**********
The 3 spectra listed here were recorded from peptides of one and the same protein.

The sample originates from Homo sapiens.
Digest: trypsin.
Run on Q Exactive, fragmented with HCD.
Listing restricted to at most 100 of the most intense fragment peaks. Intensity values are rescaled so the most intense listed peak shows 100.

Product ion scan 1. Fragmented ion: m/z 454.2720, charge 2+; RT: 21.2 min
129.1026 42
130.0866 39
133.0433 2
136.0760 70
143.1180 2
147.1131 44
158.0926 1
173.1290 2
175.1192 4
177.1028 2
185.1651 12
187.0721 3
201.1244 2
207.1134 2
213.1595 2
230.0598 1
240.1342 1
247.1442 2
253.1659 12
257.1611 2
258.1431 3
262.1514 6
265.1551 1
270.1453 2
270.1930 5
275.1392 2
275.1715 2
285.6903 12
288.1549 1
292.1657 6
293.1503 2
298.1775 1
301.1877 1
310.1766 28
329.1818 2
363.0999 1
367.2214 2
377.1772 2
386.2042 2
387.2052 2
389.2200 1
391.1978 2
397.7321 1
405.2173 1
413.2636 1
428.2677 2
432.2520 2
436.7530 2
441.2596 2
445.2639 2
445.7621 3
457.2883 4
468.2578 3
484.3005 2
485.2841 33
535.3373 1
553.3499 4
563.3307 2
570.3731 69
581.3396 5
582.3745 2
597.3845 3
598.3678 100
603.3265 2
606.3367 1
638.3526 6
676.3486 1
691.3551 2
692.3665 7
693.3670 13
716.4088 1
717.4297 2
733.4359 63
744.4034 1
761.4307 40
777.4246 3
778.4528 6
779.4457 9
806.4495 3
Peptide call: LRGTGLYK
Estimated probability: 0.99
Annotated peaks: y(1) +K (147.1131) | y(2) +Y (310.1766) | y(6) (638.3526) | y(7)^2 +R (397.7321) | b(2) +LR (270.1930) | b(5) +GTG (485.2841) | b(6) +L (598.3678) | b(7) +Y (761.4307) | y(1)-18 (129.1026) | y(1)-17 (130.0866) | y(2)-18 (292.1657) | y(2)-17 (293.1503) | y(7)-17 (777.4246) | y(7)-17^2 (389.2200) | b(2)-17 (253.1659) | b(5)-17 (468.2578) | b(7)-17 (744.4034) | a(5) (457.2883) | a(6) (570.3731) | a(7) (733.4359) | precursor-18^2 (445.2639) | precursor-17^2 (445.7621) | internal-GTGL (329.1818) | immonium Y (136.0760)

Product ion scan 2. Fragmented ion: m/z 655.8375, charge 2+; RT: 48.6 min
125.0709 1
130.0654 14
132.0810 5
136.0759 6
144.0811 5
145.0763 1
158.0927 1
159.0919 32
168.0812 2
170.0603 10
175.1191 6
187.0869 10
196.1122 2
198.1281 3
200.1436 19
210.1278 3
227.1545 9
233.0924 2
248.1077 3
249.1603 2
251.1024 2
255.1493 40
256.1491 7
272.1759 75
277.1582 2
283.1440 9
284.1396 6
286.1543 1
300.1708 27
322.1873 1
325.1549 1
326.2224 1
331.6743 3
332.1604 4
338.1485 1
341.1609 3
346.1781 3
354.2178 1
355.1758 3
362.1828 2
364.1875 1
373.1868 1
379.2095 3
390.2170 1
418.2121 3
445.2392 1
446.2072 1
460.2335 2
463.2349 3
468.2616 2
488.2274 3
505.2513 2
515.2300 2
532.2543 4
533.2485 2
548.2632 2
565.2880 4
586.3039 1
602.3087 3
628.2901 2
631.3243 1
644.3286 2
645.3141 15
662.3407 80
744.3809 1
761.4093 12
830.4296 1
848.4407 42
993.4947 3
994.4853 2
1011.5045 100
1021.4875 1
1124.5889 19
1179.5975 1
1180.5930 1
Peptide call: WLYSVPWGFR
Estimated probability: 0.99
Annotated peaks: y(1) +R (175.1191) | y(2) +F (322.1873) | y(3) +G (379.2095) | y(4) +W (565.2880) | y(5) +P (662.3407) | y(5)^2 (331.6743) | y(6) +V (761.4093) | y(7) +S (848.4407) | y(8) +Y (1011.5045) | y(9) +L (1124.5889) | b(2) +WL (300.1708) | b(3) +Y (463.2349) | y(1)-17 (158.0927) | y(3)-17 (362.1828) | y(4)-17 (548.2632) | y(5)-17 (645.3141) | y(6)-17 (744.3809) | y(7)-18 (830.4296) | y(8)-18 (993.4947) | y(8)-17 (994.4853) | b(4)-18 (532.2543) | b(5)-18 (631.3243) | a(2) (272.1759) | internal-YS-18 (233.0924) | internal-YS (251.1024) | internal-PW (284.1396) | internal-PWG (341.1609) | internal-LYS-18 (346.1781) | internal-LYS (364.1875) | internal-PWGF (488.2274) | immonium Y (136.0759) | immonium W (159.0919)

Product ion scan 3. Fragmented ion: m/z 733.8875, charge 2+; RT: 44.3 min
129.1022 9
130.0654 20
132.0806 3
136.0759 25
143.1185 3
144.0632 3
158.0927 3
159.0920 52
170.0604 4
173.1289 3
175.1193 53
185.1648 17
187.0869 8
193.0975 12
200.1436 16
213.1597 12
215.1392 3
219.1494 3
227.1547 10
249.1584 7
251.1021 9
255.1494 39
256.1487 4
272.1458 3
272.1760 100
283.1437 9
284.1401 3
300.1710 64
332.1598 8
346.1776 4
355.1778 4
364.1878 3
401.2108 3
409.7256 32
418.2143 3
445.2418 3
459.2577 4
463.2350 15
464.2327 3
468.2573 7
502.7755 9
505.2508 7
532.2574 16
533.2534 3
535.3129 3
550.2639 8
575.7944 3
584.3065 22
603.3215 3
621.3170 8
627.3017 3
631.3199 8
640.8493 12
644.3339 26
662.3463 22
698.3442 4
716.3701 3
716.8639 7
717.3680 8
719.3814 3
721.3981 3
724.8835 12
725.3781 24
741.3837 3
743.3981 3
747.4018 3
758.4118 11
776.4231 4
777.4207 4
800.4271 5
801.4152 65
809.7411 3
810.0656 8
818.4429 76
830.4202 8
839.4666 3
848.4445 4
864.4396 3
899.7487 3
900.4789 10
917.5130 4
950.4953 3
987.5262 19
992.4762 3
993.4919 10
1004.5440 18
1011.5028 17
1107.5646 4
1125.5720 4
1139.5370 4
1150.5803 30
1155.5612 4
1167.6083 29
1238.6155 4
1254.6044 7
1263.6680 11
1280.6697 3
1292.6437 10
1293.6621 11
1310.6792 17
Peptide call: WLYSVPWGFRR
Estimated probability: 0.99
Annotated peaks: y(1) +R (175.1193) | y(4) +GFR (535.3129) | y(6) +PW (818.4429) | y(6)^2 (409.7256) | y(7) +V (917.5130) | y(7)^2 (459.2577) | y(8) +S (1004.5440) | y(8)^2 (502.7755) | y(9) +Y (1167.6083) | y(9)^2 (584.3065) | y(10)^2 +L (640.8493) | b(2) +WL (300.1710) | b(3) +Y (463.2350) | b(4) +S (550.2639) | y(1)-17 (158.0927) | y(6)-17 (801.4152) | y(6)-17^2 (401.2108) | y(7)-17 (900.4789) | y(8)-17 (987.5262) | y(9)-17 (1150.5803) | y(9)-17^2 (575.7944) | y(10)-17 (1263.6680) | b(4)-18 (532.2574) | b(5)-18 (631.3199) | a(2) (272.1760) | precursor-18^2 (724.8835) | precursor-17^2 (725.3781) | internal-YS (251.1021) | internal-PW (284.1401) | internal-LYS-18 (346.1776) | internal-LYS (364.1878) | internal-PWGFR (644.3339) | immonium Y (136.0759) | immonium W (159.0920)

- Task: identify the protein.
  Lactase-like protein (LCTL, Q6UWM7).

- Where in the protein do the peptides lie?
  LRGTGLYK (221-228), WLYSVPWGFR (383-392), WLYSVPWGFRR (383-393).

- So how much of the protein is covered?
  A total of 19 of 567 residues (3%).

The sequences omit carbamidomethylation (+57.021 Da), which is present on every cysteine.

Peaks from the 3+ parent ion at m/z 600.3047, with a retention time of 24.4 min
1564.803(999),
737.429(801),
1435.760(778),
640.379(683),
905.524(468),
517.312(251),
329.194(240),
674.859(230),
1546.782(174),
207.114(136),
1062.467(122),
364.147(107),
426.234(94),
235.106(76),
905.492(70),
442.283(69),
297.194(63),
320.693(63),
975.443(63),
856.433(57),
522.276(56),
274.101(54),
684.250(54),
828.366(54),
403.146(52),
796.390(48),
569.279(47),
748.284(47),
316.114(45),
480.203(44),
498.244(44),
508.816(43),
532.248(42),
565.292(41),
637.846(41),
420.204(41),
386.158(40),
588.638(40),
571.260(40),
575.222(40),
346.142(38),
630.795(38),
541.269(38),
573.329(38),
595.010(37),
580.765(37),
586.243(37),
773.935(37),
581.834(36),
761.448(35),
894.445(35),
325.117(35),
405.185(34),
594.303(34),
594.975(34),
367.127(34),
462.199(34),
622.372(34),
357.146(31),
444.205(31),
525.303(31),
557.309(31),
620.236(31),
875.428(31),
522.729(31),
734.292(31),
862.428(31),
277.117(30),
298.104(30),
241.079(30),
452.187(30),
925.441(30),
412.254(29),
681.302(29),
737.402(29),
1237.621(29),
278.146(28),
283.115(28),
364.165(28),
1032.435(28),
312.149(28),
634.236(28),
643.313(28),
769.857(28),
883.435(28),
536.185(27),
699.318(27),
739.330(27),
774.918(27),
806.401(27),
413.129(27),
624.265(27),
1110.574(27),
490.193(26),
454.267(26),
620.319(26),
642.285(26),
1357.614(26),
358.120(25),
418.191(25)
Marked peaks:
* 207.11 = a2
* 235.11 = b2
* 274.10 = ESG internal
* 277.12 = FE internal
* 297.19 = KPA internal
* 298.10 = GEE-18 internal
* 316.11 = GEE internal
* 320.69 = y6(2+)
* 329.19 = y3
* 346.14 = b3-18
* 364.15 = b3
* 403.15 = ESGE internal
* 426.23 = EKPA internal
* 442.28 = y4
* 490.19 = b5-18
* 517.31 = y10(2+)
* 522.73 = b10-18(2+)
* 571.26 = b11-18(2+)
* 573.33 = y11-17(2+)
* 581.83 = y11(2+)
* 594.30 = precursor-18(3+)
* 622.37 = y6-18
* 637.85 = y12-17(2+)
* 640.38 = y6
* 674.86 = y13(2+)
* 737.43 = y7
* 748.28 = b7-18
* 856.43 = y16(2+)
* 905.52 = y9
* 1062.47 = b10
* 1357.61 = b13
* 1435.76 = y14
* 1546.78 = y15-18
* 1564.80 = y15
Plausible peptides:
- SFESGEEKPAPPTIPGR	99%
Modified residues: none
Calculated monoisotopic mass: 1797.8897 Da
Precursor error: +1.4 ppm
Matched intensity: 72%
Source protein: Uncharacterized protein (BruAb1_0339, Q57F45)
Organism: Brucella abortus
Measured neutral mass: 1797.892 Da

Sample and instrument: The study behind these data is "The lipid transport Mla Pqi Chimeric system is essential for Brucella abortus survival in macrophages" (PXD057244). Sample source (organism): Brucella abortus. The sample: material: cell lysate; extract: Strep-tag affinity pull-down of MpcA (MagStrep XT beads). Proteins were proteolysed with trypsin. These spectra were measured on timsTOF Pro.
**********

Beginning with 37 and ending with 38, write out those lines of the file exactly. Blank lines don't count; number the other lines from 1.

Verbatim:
293.1503 2
298.1775 1